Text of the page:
“I was in Afghanistan late ’88, ’89. I was in the refugee camps. Because I was a woman, that was my only advantage. I could be in the refugee camps and the women would not have to be covered in front of me. So they took off their veils, and I have these images of refugee women that are some of my favorite images of the war in retrospect. But I was green; I was young; I was ambitious; and I thought: “I’m going to be a war photographer. I’ve got to get out there in the whizzing bullets. I’ve got to get out there in the war.” Ironically, once I was out there in the war, it was a lot less photographically interesting, so to speak. The photographs that I treasure the most from that time are of the refugees. That’s the real effect of war — refugees, children without fathers, without mothers, mothers without husbands, widows. That is what war does. Yes, people are dying in the field, but to me, the real result of war is what happens afterwards.” — July 23, 2009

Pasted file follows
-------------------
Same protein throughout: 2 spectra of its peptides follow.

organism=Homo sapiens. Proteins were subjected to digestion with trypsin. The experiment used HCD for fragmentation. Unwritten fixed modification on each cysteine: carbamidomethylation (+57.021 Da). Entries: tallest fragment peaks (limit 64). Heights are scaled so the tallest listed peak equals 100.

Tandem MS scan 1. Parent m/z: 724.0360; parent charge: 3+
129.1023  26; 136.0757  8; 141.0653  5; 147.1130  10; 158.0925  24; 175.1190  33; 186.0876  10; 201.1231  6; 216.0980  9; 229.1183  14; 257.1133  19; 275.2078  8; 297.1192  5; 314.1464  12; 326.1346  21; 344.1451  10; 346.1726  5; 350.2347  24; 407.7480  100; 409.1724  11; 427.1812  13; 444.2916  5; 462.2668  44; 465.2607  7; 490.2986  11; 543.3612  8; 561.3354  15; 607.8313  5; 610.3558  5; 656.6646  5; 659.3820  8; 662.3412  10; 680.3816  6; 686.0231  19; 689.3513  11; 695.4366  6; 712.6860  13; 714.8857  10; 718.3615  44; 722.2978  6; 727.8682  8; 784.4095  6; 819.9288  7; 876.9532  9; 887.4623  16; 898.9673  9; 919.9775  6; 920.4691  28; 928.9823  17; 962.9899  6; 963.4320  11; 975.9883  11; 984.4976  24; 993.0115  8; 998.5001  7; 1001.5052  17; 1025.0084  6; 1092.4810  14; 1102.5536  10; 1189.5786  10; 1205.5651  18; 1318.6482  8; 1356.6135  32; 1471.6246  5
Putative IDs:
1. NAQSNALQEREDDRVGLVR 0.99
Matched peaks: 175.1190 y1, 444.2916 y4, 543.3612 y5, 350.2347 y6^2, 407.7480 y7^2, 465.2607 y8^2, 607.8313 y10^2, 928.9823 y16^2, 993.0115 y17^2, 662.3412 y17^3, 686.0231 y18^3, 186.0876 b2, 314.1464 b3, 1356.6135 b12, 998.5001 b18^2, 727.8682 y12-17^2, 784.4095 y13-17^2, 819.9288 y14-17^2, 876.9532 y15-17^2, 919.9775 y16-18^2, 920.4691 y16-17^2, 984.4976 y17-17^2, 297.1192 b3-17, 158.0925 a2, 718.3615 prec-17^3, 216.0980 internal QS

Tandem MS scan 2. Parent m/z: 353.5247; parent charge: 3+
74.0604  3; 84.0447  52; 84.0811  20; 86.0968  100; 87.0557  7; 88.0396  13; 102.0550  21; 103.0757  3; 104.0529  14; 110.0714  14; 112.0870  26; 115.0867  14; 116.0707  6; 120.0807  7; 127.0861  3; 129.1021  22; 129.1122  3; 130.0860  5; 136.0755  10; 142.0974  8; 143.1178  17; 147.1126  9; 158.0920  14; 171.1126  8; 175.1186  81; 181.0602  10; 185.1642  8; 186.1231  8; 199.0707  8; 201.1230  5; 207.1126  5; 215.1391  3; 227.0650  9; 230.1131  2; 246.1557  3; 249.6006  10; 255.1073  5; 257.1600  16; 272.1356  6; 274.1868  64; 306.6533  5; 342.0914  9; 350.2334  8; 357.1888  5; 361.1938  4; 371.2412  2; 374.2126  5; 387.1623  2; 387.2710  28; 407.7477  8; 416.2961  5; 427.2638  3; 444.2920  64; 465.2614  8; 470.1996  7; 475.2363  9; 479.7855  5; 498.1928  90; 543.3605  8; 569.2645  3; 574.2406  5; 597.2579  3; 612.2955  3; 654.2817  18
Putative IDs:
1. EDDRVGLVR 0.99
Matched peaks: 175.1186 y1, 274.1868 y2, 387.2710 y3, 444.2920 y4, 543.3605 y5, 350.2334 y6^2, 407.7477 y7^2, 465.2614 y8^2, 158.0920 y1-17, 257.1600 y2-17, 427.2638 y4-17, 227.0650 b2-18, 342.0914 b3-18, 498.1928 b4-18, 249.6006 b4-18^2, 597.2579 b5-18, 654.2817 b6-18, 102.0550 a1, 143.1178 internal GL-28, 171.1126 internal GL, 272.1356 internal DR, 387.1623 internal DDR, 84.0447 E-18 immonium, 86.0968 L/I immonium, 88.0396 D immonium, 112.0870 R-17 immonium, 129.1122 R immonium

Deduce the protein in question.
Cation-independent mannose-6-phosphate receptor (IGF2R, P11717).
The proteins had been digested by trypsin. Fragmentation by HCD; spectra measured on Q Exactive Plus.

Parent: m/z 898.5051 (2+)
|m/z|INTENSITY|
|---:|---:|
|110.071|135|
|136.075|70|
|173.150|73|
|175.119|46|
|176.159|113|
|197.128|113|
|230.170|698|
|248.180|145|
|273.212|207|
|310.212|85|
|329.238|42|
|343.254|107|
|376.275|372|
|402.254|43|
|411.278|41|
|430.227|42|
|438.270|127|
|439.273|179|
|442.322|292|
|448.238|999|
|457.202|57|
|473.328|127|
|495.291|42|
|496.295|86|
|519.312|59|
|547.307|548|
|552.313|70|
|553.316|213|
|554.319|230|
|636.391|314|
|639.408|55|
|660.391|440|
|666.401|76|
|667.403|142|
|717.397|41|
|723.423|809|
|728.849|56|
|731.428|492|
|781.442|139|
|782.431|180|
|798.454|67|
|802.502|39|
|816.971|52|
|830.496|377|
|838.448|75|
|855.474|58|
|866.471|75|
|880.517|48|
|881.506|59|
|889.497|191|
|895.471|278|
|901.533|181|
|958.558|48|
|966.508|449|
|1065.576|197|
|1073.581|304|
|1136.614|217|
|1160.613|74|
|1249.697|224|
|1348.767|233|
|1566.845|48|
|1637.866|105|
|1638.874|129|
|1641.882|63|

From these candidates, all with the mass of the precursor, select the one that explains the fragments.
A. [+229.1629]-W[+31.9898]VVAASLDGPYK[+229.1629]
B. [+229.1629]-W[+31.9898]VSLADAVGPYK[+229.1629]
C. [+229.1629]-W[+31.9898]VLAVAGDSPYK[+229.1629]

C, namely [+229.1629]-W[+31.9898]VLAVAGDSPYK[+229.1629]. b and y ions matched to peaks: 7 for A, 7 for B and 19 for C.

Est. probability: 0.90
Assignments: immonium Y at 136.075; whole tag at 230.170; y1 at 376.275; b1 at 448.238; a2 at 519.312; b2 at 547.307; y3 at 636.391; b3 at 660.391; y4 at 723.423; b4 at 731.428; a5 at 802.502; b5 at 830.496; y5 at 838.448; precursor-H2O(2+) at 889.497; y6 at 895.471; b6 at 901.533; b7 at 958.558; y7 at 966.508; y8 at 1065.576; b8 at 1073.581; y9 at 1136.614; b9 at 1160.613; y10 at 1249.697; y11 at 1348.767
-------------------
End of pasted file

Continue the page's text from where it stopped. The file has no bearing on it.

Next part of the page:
Deborah Copaken Kogan is an award-winning photo-journalist and author of Shutterbabe (2000). She appears in “No Job For a Woman”: The Women Who Fought to Report WWII.